Is Cannabis More Effective Than Aspirin?

Exploring the science


The prohibited status of marijuana in the United States and scores of other nations around the world has hindered research into the plant. The vast majority of studies surrounding the herb relate to its 110+ cannabinoids and their possible effect on the endocannabinoid system (ECS).

In recent times, research has also looked at the effectiveness of terpenes. However, there are other compounds yet to be studied in any great depth. Flavonoids are a group of natural substances believed to have anti-inflammatory, anti-carcinogenic, and anti-oxidative properties. Aside from their presence in the marijuana plant, you can find flavonoids in other plants, fruits, vegetables, wine, flowers, and tea!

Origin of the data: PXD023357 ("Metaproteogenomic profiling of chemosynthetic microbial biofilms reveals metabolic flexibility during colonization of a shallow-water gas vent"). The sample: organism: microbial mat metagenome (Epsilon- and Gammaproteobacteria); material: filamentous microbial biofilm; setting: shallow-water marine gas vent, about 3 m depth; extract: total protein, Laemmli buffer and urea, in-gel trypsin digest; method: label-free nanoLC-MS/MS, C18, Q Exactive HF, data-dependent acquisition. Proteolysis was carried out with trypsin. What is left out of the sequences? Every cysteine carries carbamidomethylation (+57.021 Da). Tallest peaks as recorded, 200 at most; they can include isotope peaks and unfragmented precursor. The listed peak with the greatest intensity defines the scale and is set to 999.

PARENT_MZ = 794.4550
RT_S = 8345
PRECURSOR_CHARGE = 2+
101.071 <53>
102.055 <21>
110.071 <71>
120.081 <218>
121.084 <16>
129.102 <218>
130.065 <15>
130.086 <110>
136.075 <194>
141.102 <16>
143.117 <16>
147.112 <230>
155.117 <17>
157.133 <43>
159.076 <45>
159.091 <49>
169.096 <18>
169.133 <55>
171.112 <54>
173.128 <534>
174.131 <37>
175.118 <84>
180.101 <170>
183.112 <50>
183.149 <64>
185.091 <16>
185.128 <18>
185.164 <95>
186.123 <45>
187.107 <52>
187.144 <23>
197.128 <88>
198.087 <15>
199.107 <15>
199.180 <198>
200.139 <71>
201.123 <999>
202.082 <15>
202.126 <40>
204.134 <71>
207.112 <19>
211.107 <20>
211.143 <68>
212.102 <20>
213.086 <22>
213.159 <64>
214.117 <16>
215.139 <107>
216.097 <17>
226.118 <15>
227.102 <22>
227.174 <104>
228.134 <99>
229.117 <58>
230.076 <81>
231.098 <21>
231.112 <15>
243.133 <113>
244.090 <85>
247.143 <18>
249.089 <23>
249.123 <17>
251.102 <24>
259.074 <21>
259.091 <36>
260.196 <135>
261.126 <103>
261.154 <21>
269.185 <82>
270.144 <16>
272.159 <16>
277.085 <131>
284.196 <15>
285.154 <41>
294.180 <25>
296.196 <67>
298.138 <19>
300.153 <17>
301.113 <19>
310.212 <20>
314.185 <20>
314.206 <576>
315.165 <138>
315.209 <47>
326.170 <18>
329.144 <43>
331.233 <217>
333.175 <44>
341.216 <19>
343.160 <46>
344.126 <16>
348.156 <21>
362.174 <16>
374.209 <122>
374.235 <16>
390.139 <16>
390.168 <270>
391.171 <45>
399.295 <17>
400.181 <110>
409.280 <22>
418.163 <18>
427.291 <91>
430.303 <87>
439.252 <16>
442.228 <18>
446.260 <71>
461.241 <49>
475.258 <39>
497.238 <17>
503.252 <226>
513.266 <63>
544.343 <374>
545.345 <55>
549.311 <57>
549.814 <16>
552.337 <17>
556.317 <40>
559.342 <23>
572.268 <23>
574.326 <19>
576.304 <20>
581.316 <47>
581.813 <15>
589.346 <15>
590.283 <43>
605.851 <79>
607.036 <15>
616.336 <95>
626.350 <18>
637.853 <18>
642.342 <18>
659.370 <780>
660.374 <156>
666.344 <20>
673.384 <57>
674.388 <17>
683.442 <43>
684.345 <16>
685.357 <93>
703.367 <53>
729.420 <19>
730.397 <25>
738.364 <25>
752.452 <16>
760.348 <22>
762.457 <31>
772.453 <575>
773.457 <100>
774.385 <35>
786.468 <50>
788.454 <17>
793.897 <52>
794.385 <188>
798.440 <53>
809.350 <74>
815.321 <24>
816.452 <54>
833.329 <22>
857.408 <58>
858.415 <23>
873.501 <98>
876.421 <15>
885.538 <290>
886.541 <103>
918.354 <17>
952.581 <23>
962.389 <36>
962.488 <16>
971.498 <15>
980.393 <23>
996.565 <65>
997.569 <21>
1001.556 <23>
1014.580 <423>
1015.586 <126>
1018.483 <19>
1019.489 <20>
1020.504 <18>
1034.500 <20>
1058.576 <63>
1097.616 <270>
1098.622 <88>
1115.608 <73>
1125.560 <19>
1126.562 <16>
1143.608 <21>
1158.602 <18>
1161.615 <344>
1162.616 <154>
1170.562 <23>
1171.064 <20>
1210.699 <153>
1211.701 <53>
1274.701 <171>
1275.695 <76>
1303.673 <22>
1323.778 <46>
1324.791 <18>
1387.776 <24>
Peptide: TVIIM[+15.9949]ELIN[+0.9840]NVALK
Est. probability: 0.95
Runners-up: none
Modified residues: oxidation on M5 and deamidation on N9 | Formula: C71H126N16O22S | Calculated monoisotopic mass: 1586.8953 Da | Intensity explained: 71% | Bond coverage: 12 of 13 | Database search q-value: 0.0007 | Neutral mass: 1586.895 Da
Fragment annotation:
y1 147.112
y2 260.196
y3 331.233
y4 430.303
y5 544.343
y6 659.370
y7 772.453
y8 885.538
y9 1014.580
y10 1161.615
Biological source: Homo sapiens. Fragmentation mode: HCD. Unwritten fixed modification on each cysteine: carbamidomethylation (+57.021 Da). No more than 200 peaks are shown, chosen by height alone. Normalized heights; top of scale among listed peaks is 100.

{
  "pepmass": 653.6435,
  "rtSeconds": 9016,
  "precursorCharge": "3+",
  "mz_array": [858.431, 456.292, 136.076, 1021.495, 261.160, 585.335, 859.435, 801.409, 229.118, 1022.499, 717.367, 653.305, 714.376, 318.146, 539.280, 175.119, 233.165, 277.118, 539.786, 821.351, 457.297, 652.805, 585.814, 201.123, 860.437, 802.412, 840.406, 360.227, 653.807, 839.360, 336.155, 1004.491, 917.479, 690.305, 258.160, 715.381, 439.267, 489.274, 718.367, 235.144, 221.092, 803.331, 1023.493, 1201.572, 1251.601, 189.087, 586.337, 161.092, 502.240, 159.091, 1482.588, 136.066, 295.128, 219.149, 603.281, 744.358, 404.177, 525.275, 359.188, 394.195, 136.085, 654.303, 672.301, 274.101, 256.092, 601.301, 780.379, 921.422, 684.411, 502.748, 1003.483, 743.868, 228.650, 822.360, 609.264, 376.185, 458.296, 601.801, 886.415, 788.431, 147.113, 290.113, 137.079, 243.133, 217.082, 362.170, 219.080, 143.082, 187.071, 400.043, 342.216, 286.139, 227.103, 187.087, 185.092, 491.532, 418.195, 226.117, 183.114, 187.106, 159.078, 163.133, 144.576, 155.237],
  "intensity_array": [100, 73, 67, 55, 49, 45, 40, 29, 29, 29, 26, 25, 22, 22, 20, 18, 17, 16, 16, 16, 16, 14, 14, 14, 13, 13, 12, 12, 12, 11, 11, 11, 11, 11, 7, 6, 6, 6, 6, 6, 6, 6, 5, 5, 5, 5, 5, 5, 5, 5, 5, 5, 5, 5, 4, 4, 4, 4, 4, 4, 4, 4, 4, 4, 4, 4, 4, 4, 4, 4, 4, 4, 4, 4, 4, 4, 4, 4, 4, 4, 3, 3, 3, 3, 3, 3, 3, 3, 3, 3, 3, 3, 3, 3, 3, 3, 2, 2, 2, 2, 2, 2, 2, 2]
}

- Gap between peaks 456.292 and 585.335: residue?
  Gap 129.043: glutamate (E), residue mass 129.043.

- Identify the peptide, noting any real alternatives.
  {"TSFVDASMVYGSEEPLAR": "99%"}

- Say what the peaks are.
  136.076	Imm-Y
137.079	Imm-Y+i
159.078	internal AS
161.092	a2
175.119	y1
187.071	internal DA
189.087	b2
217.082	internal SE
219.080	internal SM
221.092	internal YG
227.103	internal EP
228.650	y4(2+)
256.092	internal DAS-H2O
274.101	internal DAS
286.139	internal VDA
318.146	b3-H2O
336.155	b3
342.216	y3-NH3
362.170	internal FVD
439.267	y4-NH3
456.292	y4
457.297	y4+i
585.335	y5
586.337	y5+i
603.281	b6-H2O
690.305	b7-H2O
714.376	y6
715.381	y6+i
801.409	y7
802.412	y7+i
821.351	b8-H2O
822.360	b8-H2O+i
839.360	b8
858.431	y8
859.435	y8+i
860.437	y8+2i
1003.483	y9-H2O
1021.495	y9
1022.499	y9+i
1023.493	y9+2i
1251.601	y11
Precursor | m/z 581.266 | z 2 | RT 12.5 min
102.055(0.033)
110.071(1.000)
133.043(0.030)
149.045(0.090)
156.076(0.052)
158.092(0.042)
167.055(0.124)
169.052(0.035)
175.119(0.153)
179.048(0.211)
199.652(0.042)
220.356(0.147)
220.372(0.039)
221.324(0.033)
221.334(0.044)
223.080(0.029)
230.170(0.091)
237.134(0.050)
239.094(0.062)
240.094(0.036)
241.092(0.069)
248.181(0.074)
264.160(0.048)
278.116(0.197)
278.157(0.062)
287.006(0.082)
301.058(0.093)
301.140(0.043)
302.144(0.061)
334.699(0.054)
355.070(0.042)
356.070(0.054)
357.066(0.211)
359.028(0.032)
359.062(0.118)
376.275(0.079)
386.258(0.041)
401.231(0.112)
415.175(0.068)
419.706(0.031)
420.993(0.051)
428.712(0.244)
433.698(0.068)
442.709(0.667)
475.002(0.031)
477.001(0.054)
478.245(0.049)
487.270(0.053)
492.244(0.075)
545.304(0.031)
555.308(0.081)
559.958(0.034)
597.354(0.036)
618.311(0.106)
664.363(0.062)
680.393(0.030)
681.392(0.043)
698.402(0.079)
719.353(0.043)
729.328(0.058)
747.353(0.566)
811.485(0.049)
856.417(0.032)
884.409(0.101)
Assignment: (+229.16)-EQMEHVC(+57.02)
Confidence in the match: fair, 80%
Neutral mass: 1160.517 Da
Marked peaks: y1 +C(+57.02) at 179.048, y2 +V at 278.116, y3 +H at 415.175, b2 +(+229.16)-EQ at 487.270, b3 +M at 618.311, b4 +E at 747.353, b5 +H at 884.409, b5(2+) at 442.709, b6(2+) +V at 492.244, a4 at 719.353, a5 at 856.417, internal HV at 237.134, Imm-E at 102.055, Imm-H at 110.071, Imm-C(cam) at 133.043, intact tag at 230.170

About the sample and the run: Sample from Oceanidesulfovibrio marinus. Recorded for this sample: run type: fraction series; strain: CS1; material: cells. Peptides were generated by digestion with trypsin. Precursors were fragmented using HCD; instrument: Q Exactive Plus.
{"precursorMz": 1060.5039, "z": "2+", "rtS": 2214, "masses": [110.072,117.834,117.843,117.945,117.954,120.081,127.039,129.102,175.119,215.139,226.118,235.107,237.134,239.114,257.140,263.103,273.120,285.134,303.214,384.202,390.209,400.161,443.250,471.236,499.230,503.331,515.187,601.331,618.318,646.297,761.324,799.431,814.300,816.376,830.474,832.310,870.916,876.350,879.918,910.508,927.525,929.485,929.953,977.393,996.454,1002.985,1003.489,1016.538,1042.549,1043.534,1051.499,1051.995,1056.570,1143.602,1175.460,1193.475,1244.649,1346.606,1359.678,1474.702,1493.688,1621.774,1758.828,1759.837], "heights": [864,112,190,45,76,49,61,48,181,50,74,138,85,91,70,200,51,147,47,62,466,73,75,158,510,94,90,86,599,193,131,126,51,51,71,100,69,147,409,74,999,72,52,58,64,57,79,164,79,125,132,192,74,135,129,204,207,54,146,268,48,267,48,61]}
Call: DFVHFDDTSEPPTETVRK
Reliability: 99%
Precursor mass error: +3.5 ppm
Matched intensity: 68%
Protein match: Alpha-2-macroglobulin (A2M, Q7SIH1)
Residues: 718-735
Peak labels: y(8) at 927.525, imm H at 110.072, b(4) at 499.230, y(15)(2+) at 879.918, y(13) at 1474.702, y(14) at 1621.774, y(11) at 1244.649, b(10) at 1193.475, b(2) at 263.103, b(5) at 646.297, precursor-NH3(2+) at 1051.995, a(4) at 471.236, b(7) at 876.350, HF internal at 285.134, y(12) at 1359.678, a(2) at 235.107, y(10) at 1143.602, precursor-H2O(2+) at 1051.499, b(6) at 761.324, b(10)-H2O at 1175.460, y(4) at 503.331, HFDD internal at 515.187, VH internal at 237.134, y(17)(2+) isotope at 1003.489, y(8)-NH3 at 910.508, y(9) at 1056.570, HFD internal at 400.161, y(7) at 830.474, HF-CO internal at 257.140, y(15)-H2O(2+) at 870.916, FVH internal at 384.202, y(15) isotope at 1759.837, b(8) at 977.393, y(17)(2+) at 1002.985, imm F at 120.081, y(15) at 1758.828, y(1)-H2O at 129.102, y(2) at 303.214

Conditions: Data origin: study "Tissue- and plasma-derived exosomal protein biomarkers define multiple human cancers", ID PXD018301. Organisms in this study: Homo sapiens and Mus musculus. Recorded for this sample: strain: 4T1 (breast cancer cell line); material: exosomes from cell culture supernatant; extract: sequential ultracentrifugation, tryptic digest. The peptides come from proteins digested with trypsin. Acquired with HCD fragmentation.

There have been many studies which have looked into the analgesic properties of cannabis. It has even been suggested that the plant could help reduce a person’s reliance on opioids as a painkiller. For a long time, the assumption has been that cannabinoids such as THC and CBD are responsible for the plant’s potential painkilling properties. However, a recent study has shed new light into weed; most pertinently, the power of flavonoids.

Flavonoids – 30 Times More Effective Than Aspirin?

A study by Tariq Akhtar et al., published in the August 2019 edition of the Phytochemistry journal, discovered that two marijuana flavonoids, known as cannflavin A and cannflavin B, have enormous anti-inflammatory benefits.